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My Expat Identity: Where Do I Belong?

Recently, I have been asking myself who I really am. With regard to my identity, I mean. I do know I am Brazilian — I was born there! However, I have been moving from country to country, and now I am not sure where I belong. I sometimes think that it would be perfect if I could have a bit of Germany, a bit of the US, and a bit of Brazil anytime I miss one of these countries.

From Brazil to Germany

At the age of 20, I decided to move to Germany — not just for a vacation, but I was moving there for real to attend university. It would be the first time I’d ever lived abroad. I arrived in southern Germany in the summer of 2015, and I still had the time to explore the little Bavarian town called Deggendorf before classes started in October. I even made friends shortly after I arrived there — with other Brazilians. Like many international students, I felt drawn to people from my home country in an unfamiliar environment where I didn’t know anyone.

However, despite starting out with other Brazilian students as friends, I was sometimes confused about my identity after living in Germany for a couple of years. I remember suffering from reverse culture shock when I went to Brazil on vacation in 2016. For example, I asked my mum, “Why are those people doing this?” And then she just shrugged and said, “What’s the problem? We have always done it that way.” I realized that I was comparing how things are done perfectly and systematically in Germany to Brazil, where we do them the “Brazilian way”. We call it jeitinho brasileiro when we solve a problem by bending the rules a bit or by ignoring established processes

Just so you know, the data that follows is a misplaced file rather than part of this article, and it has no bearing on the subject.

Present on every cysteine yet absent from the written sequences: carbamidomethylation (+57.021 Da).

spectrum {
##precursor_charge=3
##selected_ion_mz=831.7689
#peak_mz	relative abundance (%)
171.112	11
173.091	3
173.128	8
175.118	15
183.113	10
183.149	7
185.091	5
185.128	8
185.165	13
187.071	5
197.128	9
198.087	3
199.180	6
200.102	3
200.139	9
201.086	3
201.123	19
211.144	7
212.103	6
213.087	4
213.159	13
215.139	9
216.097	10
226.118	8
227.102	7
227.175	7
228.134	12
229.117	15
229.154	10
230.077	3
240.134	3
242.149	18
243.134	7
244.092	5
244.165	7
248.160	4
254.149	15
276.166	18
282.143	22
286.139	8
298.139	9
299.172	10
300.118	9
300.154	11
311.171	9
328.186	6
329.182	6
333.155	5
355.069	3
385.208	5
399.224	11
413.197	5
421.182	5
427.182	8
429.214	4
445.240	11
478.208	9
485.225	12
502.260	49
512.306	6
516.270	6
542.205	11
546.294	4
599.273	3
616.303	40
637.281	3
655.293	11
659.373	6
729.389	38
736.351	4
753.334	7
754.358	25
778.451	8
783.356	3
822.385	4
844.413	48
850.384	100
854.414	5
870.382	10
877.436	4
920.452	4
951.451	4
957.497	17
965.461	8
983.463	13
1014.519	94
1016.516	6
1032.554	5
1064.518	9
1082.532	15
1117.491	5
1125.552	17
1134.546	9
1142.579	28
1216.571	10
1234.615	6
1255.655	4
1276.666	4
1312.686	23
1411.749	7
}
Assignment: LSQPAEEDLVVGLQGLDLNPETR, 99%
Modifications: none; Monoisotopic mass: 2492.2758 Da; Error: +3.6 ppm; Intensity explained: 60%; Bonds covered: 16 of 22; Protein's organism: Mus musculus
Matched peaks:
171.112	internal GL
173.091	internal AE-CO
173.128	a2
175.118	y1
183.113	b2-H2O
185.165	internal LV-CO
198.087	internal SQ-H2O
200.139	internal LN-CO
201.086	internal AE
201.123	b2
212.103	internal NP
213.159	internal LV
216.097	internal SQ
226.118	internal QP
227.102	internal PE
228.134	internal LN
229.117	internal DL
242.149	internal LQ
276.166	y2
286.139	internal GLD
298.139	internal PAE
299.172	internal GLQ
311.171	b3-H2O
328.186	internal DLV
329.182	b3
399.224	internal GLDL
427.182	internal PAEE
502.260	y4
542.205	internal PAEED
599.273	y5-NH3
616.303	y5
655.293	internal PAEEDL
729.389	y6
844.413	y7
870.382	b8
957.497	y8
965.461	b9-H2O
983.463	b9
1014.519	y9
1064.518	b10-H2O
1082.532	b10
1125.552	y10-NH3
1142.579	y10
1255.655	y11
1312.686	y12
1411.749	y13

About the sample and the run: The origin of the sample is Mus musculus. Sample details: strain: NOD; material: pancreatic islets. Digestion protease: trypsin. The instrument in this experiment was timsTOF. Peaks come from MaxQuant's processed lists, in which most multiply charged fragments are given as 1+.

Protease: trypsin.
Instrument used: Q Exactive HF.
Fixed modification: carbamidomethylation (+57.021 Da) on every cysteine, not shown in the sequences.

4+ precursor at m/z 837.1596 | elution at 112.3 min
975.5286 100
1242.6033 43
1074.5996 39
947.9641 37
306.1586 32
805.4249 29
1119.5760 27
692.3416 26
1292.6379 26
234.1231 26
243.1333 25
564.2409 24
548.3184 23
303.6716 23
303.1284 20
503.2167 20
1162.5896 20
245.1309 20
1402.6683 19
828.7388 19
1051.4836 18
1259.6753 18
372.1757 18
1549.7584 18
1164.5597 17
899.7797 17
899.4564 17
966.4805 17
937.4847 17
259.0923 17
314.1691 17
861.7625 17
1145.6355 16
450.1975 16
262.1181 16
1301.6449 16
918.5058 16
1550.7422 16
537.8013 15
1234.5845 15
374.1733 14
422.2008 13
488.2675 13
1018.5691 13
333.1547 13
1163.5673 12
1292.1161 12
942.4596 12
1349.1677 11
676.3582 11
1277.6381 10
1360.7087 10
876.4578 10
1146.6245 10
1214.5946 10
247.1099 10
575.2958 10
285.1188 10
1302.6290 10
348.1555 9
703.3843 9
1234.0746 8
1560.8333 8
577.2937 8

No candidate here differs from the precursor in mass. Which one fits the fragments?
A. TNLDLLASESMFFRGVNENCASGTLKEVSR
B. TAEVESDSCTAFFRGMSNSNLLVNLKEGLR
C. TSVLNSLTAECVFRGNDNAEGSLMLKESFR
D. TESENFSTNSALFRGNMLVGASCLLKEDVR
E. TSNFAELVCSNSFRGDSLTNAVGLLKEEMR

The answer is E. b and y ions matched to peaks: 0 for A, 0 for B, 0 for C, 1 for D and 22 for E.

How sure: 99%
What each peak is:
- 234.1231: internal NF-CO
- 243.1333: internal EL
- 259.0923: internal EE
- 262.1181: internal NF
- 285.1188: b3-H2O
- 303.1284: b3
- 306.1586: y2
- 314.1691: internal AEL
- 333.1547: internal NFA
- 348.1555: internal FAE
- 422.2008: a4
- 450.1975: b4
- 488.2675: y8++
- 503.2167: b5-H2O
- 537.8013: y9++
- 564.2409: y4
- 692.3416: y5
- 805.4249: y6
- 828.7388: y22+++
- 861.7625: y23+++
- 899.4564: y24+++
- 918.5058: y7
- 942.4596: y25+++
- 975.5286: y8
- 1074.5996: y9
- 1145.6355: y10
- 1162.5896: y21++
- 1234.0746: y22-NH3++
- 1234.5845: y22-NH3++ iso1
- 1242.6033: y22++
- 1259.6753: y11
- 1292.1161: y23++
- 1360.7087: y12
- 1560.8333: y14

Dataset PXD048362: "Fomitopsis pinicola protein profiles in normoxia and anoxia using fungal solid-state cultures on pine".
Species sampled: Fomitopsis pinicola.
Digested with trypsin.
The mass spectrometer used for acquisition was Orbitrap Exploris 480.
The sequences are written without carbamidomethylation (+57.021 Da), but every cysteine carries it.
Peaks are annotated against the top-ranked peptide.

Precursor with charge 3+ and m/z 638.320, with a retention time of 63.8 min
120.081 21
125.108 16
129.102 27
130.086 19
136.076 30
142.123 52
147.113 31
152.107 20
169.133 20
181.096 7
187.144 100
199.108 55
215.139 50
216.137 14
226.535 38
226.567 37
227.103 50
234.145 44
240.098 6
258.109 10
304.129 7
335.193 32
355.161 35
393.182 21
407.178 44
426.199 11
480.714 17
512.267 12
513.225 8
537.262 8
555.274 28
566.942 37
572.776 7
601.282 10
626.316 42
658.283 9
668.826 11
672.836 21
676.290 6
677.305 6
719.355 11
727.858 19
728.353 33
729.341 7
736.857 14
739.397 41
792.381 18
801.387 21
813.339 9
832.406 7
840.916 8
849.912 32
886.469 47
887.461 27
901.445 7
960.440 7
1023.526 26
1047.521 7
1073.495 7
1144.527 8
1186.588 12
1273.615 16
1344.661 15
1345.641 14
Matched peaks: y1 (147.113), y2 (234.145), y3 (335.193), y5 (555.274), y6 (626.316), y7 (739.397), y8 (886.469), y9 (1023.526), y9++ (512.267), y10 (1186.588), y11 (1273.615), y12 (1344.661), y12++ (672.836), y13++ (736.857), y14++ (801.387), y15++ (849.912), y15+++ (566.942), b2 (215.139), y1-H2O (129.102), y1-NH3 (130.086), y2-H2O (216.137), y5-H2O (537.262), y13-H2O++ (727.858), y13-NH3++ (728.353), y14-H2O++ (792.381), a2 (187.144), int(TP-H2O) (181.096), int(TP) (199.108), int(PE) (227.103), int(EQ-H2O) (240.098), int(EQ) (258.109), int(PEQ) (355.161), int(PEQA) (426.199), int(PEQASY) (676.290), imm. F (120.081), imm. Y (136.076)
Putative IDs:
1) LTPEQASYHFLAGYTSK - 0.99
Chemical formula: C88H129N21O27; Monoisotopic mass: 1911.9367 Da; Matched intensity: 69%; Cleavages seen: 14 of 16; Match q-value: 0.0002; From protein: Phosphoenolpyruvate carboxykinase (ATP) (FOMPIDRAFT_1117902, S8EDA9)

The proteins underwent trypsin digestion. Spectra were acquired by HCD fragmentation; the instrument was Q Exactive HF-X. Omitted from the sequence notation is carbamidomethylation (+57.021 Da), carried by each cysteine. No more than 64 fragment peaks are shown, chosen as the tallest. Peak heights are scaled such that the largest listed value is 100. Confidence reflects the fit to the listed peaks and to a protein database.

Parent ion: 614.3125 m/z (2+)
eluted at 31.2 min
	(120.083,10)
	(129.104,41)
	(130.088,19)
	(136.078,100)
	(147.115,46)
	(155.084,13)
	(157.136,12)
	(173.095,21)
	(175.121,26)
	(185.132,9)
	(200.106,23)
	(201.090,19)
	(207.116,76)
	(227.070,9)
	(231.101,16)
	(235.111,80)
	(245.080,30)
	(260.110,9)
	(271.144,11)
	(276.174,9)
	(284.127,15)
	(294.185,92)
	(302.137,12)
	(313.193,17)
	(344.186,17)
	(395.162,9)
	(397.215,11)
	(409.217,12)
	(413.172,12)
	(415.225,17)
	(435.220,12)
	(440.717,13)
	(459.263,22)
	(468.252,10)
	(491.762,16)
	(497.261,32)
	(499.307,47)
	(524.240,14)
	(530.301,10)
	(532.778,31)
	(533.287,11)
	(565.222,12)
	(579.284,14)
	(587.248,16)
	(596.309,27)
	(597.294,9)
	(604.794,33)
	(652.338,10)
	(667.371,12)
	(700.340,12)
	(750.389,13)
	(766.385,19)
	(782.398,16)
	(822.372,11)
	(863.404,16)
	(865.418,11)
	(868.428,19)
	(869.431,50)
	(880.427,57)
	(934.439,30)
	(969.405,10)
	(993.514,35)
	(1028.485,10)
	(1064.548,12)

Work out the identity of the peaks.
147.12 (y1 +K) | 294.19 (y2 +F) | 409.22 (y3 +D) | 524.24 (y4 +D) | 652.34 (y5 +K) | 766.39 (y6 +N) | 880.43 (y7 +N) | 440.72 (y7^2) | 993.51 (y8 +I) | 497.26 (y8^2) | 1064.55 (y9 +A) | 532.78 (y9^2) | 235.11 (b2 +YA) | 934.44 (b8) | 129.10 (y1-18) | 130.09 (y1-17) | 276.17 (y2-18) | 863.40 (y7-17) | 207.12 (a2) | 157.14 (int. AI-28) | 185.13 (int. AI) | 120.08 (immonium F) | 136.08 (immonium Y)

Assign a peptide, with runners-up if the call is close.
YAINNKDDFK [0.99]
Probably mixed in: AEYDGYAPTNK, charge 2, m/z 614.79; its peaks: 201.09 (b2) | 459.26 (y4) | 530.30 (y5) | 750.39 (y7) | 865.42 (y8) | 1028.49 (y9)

During my three-and-a-half very busy years of studying in Germany, I turned quite serious in general. I really focused on what I wanted in life, such as succeeding in my studies and improving my German skills. But along the way, I lost some of the cool and relaxed way of enjoying life as I had usually done in Brazil.

From Germany to the US

Things started to get even stranger for me when I moved to the US in early 2019 for an international internship. When I arrived in the US, I found it quite hard to adjust to the new culture in the first few months. I guess it might have been easier if I had gone directly from Brazil to the US. I think Brazilians are very much like Americans, despite the language barrier. For example, I don’t think most Germans would ever start a friendly chat with a random person in the street for no apparent reason at all, while it would be completely normal in both Brazil and the US.